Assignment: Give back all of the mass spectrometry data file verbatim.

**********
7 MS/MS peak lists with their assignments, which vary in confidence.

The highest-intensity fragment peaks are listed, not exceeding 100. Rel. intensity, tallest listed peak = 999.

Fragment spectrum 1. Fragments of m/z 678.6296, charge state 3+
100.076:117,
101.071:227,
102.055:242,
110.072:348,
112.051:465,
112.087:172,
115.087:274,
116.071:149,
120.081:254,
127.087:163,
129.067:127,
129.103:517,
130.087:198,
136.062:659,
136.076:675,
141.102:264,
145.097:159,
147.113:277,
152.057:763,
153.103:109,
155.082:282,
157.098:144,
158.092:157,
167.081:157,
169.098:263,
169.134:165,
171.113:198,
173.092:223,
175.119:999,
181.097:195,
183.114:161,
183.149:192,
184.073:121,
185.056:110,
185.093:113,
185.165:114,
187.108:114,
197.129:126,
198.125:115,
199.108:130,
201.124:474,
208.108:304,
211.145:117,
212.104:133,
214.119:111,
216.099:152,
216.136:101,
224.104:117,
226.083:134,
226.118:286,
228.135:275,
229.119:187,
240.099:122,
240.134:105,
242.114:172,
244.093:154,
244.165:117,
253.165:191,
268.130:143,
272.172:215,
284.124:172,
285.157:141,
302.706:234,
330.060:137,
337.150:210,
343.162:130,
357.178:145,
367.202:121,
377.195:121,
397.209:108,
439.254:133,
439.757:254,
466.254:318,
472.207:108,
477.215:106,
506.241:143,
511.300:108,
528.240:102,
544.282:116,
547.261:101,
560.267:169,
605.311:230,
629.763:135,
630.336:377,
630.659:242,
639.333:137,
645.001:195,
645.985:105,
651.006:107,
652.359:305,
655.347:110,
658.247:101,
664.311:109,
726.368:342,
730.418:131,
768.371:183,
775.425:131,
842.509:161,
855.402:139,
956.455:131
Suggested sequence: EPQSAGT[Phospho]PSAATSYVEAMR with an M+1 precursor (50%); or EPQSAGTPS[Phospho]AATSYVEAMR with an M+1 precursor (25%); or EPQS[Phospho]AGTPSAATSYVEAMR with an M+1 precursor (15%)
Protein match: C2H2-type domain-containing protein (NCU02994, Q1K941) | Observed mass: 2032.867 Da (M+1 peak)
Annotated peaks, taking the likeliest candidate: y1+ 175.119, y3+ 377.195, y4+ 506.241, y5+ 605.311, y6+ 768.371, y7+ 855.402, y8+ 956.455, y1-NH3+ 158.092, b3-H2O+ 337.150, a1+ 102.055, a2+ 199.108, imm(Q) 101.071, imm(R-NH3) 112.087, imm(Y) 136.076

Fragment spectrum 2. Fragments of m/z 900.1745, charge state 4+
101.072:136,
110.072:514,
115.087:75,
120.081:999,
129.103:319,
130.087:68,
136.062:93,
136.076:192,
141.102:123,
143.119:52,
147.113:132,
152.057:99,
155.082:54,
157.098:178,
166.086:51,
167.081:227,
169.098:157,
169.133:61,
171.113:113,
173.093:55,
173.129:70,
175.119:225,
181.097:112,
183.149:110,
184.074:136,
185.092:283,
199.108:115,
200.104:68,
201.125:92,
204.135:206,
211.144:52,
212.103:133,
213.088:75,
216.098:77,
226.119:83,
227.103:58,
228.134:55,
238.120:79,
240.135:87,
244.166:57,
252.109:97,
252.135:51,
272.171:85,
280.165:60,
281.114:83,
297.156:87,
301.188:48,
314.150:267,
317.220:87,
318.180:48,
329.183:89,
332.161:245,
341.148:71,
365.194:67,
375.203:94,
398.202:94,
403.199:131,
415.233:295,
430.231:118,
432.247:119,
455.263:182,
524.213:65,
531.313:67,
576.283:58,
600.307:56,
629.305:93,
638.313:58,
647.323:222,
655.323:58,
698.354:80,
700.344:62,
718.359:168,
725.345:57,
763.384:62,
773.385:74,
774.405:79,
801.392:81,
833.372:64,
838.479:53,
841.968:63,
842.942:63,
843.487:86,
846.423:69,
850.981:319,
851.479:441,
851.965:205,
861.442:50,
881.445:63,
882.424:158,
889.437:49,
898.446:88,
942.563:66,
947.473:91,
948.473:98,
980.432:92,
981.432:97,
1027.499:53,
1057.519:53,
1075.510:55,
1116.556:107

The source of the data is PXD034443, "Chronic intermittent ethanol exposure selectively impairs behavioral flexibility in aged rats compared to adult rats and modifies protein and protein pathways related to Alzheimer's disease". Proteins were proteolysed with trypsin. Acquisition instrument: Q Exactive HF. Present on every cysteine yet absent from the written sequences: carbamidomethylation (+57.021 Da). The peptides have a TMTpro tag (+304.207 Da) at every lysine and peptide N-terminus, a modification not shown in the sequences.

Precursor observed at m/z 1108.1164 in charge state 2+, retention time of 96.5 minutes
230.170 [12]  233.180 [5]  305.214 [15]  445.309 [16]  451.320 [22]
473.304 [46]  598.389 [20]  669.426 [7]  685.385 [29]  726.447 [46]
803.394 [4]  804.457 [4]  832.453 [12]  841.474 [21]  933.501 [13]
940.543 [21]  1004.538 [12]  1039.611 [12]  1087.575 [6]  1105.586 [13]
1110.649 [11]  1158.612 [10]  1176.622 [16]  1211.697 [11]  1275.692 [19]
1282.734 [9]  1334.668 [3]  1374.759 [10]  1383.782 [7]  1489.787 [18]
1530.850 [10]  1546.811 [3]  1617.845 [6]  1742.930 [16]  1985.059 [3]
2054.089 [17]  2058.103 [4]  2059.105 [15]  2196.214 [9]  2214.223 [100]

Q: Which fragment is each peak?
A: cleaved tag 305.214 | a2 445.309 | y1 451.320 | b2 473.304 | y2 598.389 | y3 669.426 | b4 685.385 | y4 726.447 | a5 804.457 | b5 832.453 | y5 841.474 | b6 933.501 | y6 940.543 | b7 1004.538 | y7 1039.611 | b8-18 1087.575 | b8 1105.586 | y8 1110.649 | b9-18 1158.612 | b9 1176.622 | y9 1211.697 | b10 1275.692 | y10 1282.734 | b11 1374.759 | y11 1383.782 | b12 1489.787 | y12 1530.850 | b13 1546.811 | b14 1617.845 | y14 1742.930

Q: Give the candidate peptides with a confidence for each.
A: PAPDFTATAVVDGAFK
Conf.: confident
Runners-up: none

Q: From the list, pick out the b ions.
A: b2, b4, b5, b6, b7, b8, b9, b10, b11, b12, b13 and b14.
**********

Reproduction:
7 MS/MS peak lists with their assignments, which vary in confidence.

The highest-intensity fragment peaks are listed, not exceeding 100. Rel. intensity, tallest listed peak = 999.

Fragment spectrum 1. Fragments of m/z 678.6296, charge state 3+
100.076:117,
101.071:227,
102.055:242,
110.072:348,
112.051:465,
112.087:172,
115.087:274,
116.071:149,
120.081:254,
127.087:163,
129.067:127,
129.103:517,
130.087:198,
136.062:659,
136.076:675,
141.102:264,
145.097:159,
147.113:277,
152.057:763,
153.103:109,
155.082:282,
157.098:144,
158.092:157,
167.081:157,
169.098:263,
169.134:165,
171.113:198,
173.092:223,
175.119:999,
181.097:195,
183.114:161,
183.149:192,
184.073:121,
185.056:110,
185.093:113,
185.165:114,
187.108:114,
197.129:126,
198.125:115,
199.108:130,
201.124:474,
208.108:304,
211.145:117,
212.104:133,
214.119:111,
216.099:152,
216.136:101,
224.104:117,
226.083:134,
226.118:286,
228.135:275,
229.119:187,
240.099:122,
240.134:105,
242.114:172,
244.093:154,
244.165:117,
253.165:191,
268.130:143,
272.172:215,
284.124:172,
285.157:141,
302.706:234,
330.060:137,
337.150:210,
343.162:130,
357.178:145,
367.202:121,
377.195:121,
397.209:108,
439.254:133,
439.757:254,
466.254:318,
472.207:108,
477.215:106,
506.241:143,
511.300:108,
528.240:102,
544.282:116,
547.261:101,
560.267:169,
605.311:230,
629.763:135,
630.336:377,
630.659:242,
639.333:137,
645.001:195,
645.985:105,
651.006:107,
652.359:305,
655.347:110,
658.247:101,
664.311:109,
726.368:342,
730.418:131,
768.371:183,
775.425:131,
842.509:161,
855.402:139,
956.455:131
Suggested sequence: EPQSAGT[Phospho]PSAATSYVEAMR with an M+1 precursor (50%); or EPQSAGTPS[Phospho]AATSYVEAMR with an M+1 precursor (25%); or EPQS[Phospho]AGTPSAATSYVEAMR with an M+1 precursor (15%)
Protein match: C2H2-type domain-containing protein (NCU02994, Q1K941) | Observed mass: 2032.867 Da (M+1 peak)
Annotated peaks, taking the likeliest candidate: y1+ 175.119, y3+ 377.195, y4+ 506.241, y5+ 605.311, y6+ 768.371, y7+ 855.402, y8+ 956.455, y1-NH3+ 158.092, b3-H2O+ 337.150, a1+ 102.055, a2+ 199.108, imm(Q) 101.071, imm(R-NH3) 112.087, imm(Y) 136.076

Fragment spectrum 2. Fragments of m/z 900.1745, charge state 4+
101.072:136,
110.072:514,
115.087:75,
120.081:999,
129.103:319,
130.087:68,
136.062:93,
136.076:192,
141.102:123,
143.119:52,
147.113:132,
152.057:99,
155.082:54,
157.098:178,
166.086:51,
167.081:227,
169.098:157,
169.133:61,
171.113:113,
173.093:55,
173.129:70,
175.119:225,
181.097:112,
183.149:110,
184.074:136,
185.092:283,
199.108:115,
200.104:68,
201.125:92,
204.135:206,
211.144:52,
212.103:133,
213.088:75,
216.098:77,
226.119:83,
227.103:58,
228.134:55,
238.120:79,
240.135:87,
244.166:57,
252.109:97,
252.135:51,
272.171:85,
280.165:60,
281.114:83,
297.156:87,
301.188:48,
314.150:267,
317.220:87,
318.180:48,
329.183:89,
332.161:245,
341.148:71,
365.194:67,
375.203:94,
398.202:94,
403.199:131,
415.233:295,
430.231:118,
432.247:119,
455.263:182,
524.213:65,
531.313:67,
576.283:58,
600.307:56,
629.305:93,
638.313:58,
647.323:222,
655.323:58,
698.354:80,
700.344:62,
718.359:168,
725.345:57,
763.384:62,
773.385:74,
774.405:79,
801.392:81,
833.372:64,
838.479:53,
841.968:63,
842.942:63,
843.487:86,
846.423:69,
850.981:319,
851.479:441,
851.965:205,
861.442:50,
881.445:63,
882.424:158,
889.437:49,
898.446:88,
942.563:66,
947.473:91,
948.473:98,
980.432:92,
981.432:97,
1027.499:53,
1057.519:53,
1075.510:55,
1116.556:107

The source of the data is PXD034443, "Chronic intermittent ethanol exposure selectively impairs behavioral flexibility in aged rats compared to adult rats and modifies protein and protein pathways related to Alzheimer's disease". Proteins were proteolysed with trypsin. Acquisition instrument: Q Exactive HF. Present on every cysteine yet absent from the written sequences: carbamidomethylation (+57.021 Da). The peptides have a TMTpro tag (+304.207 Da) at every lysine and peptide N-terminus, a modification not shown in the sequences.

Precursor observed at m/z 1108.1164 in charge state 2+, retention time of 96.5 minutes
230.170 [12]  233.180 [5]  305.214 [15]  445.309 [16]  451.320 [22]
473.304 [46]  598.389 [20]  669.426 [7]  685.385 [29]  726.447 [46]
803.394 [4]  804.457 [4]  832.453 [12]  841.474 [21]  933.501 [13]
940.543 [21]  1004.538 [12]  1039.611 [12]  1087.575 [6]  1105.586 [13]
1110.649 [11]  1158.612 [10]  1176.622 [16]  1211.697 [11]  1275.692 [19]
1282.734 [9]  1334.668 [3]  1374.759 [10]  1383.782 [7]  1489.787 [18]
1530.850 [10]  1546.811 [3]  1617.845 [6]  1742.930 [16]  1985.059 [3]
2054.089 [17]  2058.103 [4]  2059.105 [15]  2196.214 [9]  2214.223 [100]

Q: Which fragment is each peak?
A: cleaved tag 305.214 | a2 445.309 | y1 451.320 | b2 473.304 | y2 598.389 | y3 669.426 | b4 685.385 | y4 726.447 | a5 804.457 | b5 832.453 | y5 841.474 | b6 933.501 | y6 940.543 | b7 1004.538 | y7 1039.611 | b8-18 1087.575 | b8 1105.586 | y8 1110.649 | b9-18 1158.612 | b9 1176.622 | y9 1211.697 | b10 1275.692 | y10 1282.734 | b11 1374.759 | y11 1383.782 | b12 1489.787 | y12 1530.850 | b13 1546.811 | b14 1617.845 | y14 1742.930

Q: Give the candidate peptides with a confidence for each.
A: PAPDFTATAVVDGAFK
Conf.: confident
Runners-up: none

Q: From the list, pick out the b ions.
A: b2, b4, b5, b6, b7, b8, b9, b10, b11, b12, b13 and b14.